Luteinizing Hormone LH is another important hormone for reproduction. In men, LH promotes secretion of testosterone. In women, LH surge in the second part of the menstrual cycle triggers ovulation. LH is released when a woman is ovulating, and causes the ovaries to release an egg. LH and FSH are closely linked. At the beginning of the menstrual cycle, FSH and LH are secreted to stimulate ovarian follicles. Mid-cycle, the growing follicle will inhibit FSH secretion and increase estrogen. This is a trigger for sudden release of LH that leads to release of the mature egg.
The LH Surge is vital for pregnancy - as it causes the matured egg to be released. The next 24 - 36 hours are the fertile window when a woman can get pregnant. Ovulation Predictor Kits that are available measure LH level in the urine - identifying the best time to conceive. Reduced levels of LH in females indicate ovarian hyperfunction.
LH and PCOS
In females suffering from PCOS - Polycystic Ovarian Syndrome, the LH levels are already elevated when compared to FSH. Since there is no LH surge, ovulation does not take place. Elevated LH levels cause release of androgens from the ovaries leading to acne and Hirsutism. Infertility and miscarriage are common. Studies have shown that there is a direct relation between insulin resistance and elevated LH levels.
In females, the LH levels in the blood can vary based on stage of menstrual cycle, age, pregnancy and other pituitary gland disorders. It can be measured by a blood test or urine test. Usually this test is prescribed for women with irregular periods trying to get pregnant or assessing if a woman has entered menopause. Men with low testosterone levels or having very late puberty are asked to take the LH test.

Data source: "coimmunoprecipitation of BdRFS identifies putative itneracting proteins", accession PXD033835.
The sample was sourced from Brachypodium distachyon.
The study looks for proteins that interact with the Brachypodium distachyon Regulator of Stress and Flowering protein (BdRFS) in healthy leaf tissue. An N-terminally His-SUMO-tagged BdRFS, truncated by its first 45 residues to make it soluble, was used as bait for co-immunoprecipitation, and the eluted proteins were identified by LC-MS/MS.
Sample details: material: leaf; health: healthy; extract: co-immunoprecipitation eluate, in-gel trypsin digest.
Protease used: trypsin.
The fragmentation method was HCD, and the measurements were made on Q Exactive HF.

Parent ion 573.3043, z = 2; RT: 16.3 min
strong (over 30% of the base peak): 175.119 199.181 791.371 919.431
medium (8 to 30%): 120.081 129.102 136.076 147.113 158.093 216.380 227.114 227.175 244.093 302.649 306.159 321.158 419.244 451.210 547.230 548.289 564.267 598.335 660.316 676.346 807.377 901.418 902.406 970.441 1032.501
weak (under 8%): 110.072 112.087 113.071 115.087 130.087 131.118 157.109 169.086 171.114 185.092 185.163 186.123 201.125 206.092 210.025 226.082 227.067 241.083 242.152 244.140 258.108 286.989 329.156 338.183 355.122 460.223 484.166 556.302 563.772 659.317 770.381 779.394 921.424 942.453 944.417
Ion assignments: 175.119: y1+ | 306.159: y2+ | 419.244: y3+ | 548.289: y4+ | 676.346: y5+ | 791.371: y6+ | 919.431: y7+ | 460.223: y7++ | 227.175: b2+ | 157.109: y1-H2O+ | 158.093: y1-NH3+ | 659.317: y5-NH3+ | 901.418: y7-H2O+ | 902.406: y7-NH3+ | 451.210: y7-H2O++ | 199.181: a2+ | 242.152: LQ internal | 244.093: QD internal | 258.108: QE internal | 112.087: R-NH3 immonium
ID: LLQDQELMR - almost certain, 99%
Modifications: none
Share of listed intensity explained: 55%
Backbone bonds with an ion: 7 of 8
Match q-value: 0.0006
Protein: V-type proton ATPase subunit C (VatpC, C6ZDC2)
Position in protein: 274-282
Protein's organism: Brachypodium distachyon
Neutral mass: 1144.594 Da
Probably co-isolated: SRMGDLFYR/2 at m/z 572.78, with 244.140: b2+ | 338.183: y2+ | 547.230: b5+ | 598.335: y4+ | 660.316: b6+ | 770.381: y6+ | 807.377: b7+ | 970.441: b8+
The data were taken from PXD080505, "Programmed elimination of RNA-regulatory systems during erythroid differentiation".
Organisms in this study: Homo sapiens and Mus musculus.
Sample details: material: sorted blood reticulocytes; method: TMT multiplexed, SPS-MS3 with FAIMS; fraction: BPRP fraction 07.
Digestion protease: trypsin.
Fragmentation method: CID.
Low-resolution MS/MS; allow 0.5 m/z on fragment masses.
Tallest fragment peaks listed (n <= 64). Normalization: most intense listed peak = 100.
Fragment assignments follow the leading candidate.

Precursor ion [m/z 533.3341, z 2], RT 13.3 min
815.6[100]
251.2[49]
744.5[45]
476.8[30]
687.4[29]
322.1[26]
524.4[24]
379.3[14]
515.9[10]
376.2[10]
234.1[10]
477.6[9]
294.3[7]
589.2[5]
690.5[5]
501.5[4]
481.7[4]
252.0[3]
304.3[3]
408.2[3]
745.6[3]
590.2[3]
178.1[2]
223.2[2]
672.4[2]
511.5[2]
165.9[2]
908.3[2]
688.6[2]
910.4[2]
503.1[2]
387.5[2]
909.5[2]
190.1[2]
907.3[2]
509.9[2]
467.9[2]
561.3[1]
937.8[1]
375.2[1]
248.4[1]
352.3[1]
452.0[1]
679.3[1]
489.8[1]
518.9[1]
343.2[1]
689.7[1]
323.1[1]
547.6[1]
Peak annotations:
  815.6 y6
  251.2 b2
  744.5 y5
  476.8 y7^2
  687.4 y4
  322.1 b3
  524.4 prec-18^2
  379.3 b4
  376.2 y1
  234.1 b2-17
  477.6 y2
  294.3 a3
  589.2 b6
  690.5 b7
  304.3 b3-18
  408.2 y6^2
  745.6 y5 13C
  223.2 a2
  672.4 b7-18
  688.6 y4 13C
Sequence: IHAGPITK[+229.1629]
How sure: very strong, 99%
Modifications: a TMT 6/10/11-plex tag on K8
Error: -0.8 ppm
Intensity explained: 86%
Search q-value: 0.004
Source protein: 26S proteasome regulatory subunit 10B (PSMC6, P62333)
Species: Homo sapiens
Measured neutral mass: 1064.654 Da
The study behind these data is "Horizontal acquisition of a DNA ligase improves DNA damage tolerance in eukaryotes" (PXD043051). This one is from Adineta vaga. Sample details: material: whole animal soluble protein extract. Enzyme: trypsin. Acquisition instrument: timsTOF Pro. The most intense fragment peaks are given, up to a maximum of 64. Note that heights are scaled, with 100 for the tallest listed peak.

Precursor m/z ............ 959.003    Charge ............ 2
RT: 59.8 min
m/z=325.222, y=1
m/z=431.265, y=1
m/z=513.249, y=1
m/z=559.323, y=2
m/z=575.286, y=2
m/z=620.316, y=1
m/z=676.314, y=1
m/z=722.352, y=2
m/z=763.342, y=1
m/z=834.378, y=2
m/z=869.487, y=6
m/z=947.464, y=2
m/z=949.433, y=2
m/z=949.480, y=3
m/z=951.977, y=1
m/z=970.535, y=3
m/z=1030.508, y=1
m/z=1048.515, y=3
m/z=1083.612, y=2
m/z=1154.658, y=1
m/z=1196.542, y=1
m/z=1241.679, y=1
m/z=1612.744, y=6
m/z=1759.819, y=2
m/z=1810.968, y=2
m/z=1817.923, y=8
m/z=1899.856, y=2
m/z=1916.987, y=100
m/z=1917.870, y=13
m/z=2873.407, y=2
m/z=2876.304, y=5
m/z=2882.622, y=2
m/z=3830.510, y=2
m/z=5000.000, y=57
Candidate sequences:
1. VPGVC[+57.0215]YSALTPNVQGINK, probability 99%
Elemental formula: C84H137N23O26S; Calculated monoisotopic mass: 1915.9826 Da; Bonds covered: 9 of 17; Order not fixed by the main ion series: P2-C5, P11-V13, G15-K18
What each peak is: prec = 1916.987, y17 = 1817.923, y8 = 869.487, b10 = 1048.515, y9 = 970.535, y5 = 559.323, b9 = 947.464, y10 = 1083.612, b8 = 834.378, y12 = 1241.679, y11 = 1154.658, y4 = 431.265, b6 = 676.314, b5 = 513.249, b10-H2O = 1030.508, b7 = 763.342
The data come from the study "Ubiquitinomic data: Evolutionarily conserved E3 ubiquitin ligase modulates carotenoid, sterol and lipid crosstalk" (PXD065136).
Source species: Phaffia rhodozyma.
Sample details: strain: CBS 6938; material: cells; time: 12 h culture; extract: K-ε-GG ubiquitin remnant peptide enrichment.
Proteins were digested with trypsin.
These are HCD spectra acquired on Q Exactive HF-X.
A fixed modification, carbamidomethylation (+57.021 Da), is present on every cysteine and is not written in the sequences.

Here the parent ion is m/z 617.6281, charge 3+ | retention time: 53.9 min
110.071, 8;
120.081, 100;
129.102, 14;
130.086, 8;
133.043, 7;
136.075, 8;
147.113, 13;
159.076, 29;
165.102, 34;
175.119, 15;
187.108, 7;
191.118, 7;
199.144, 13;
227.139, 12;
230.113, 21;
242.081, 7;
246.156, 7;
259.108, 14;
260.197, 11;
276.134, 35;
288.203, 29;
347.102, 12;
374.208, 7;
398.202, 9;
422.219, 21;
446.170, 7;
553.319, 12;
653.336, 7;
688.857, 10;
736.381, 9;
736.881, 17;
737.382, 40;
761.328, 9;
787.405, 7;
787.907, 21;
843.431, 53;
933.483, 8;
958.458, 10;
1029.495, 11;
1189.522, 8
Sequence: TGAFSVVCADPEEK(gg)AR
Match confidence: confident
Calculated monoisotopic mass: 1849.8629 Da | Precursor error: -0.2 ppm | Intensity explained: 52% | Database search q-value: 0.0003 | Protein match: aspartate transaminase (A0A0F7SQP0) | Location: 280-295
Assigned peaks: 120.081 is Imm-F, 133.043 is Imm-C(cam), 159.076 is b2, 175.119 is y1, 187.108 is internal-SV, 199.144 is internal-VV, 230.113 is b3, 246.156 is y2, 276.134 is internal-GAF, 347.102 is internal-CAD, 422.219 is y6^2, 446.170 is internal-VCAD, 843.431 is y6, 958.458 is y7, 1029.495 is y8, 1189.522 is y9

High levels of Luteinizing hormone are most often caused by ovarian tumors or improperly-developed ovaries. Thyroid or Adrenal disease can elevate LH levels. PCOS and Autoimmune disorders also cause the levels of Luteinizing hormone to rise. Low levels of Luteinizing hormone indicate ovarian failure or primary testicular failure. This can happen due to viral infections such as mumps, autoimmune disorders, radiation exposure and tumors.
Early phase of menstrual cycle: 0.5 to 16.9 IU/L
Peak of menstrual cycle: 8.7 to 76.3 IU/L
Using contraceptives: 0.7 to 5.6 IU/L
Pregnant: less than 1.5 IU/L
Menopause: 15.9 to 54.0 IU/L
Between 20 years and 70 years: 0.7 to 7.9 IU/L
Over 70 years: 3.1 to 34.0 IU/L
Menopause tests involve measuring levels of FSH to check for menopause. There are menopause test kits that are easy to use and FDA cleared. Women suffering from hot flashes, vaginal dryness and missed menstrual cycle can make use of these kits within the privacy of their homes. Typically they look out for elevated levels of FSH. Since constantly high FSH levels are indicative of low estrogen levels, it may herald perimenopause or menopause. Regular menopause tests can be done with a blood or urine test at a laboratory.
Gonadotropin-releasing hormone (GnRH) is a neurohormone consisting of ten amino acids which is produced by the arcuate nuclei of the hypothalamus. It is integral for starting the reproductive hormone cascade.
GnRH is secreted in the hypothalamus which is part of the brain. The hypothalamus is part of the 'Hypothalamus - Pituitary - Gonad' axis which regulates the reproductive system in men and women. Secretion of GnRH by the hypothalamus is delivered through a direct pathway between the hypothalamus and pituitary. GnRH stimulates the synthesis and secretion of two gonadotrophins namely, lutenizing hormone (LH) and follicle stimulating hormone (FSH) by the anterior pituitary gland. Controlled by internal and external factors, GnRH acts in a negative feedback loop. For instance, if there is excess FSH, LH or testosterone, then these hormones will inhibit GnRH production.